Felix Brasserie

San Isidro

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  • Ambience barcounterprefix*90barcountersuffix* 90%
  • Service barcounterprefix*85barcountersuffix* 85%
  • Food barcounterprefix*85barcountersuffix* 85%
  • Creativity barcounterprefix*95barcountersuffix* 95%
  • Value barcounterprefix*85barcountersuffix* 85%

Restaurant Review for Felix Brasserie

Review by: Ollie O
Rating: 4.4 stars
Review Date: 11/24/2018

 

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Felix Brasserie has a winning formula. It has a menu with international flare crafted by a chef that is arguably the most talented in Lima and whose upscale dining venue, Rafael, wowed us with creativity, superior execution and flawless service. It has a sleek, casual, and comfortable ambiance that’s exactly what contemporary diners in Lima are looking for in Lima. And it has a large open-air terrace for outdoor dining that make further adds to the appeal.

On the two occasions I visited Felix Brasserie in 2017, the service was very good. The manager visited the table to make sure all was going as expected. I’ve seen some bad reviews on consumer review sites related to service, but they were all within the first few months that this restaurant was opened in late 2016.

How international is the menu? Well, despite numerous consumer reviews describing the menu as a fusion of Peruvian and Spanish cuisine, about the only thing Spanish on the menu is the word “Tapas” and the Boquerones which is a classic Spanish tapas item. The menu would more accurately be described as a mix of Mexican, Southeast Asian and Italian, with a heavy dose of Peruvian personality.

Even the crudo section features ceviche and tiraditos showcasing ingredients rarely seen in these classic Peruvian dishes such as jalapeños and plums. Despite the French moniker of “brasserie” in the name of the restaurant, the only cast members in the play faring from France were the Steak Tartare and the Cherry Clafoutis dessert.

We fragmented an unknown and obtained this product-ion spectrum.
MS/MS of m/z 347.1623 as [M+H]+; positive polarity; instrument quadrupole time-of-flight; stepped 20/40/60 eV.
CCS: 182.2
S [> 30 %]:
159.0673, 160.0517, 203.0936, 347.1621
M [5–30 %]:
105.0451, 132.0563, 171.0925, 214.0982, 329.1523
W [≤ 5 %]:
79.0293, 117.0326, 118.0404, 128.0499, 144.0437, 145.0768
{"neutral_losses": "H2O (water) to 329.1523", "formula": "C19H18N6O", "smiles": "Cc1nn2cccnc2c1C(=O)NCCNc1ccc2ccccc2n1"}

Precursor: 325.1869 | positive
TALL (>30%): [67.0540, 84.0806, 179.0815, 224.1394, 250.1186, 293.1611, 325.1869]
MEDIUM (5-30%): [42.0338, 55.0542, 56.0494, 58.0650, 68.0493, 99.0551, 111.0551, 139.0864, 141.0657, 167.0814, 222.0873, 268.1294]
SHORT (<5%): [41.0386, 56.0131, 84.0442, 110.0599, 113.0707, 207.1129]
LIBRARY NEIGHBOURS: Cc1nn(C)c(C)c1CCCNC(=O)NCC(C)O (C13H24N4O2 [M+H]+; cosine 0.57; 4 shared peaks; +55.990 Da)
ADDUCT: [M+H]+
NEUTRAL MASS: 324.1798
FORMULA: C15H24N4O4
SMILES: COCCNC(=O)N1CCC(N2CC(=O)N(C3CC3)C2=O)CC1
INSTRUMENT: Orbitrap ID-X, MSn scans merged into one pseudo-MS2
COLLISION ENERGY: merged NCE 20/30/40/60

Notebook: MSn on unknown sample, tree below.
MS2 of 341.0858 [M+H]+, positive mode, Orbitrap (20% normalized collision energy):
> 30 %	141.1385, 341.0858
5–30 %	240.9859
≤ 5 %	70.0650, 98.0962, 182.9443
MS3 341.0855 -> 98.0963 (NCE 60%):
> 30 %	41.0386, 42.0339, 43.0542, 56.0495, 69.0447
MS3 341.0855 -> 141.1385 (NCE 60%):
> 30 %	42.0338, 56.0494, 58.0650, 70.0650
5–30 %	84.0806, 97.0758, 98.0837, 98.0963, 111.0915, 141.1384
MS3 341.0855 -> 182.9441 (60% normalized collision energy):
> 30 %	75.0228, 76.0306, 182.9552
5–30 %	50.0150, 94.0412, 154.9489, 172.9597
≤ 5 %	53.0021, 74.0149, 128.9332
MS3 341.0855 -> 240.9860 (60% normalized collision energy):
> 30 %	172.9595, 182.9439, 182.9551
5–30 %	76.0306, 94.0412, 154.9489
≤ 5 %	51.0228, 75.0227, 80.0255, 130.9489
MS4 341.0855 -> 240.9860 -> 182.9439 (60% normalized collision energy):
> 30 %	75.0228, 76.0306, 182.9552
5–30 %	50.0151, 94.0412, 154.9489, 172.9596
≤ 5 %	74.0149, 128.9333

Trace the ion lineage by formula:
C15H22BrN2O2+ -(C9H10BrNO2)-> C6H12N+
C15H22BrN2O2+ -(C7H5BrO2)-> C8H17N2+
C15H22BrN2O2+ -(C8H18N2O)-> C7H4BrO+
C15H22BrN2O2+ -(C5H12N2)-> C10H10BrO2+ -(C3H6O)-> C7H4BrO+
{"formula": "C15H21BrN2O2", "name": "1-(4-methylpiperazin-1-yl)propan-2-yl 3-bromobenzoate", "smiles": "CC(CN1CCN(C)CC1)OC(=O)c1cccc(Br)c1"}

Half the “Tapas” section of the menu is dedicated to Osterling’s take on Mexican cuisine, featuring tacos, tequeños (called “flautas” in Mexico) and Tex-Mex quesadillas (called “gringas” in Mexico City). The other half includes a couple of Chinese steamed buns and a plate of crispy fried octopus, shrimp and calamari (“chicharrons”) with an Asian slaw.

Perhaps the most unique part of the menu is the pasta section that includes nine pasta dishes. Osterling and his chefs did a good job of coming up with some unique pasta dishes with some ingredients that clearly elevate these dishes to the status of gourmet fusion. A burrata and mascarpone filled ravioli with white asparagus and a truffle cream. That sounds sexier on the plate than Sofia Loren was on the silver screen. Every pasta dish on the menu is that unique.

With seafood, sometimes the less you do, the better. Especially with flaky sea bass. I had the seared sea bass with a simple medley of veggies on the side. The fish was cooked perfectly, the moist flakes inside contrasting beautifully to the heavily caramelized exterior of the fish.

I’ve had two desserts at Felix Brasserie. The cherry clafoutis with ice cream was excellent. I wasn’t impressed with the pecan pie. It’s a bad habit of Latin American chefs to attempt to convert pie recipes from the American South into individual servings. It doesn’t work for a Boston cream pie. It doesn’t work for a key lime pie. And doesn’t work for a pecan pie. I wouldn’t order this one again. Way too much crust, and a lousy crust at that.

Despite a few technical errors and minor lapses of service, what Felix Brasserie brings to the casual dining genre is impressive. Some of the dishes are almost identical to the stellar plates offered at the upscale flagship restaurant, Rafael. Osterling’s take on Mexican, Asian and Italian cuisine is impressive. Yes. It’s a bit pricey. But in my opinion, it’s unique enough to warrant the higher price tag.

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Latin America Brewpub Guide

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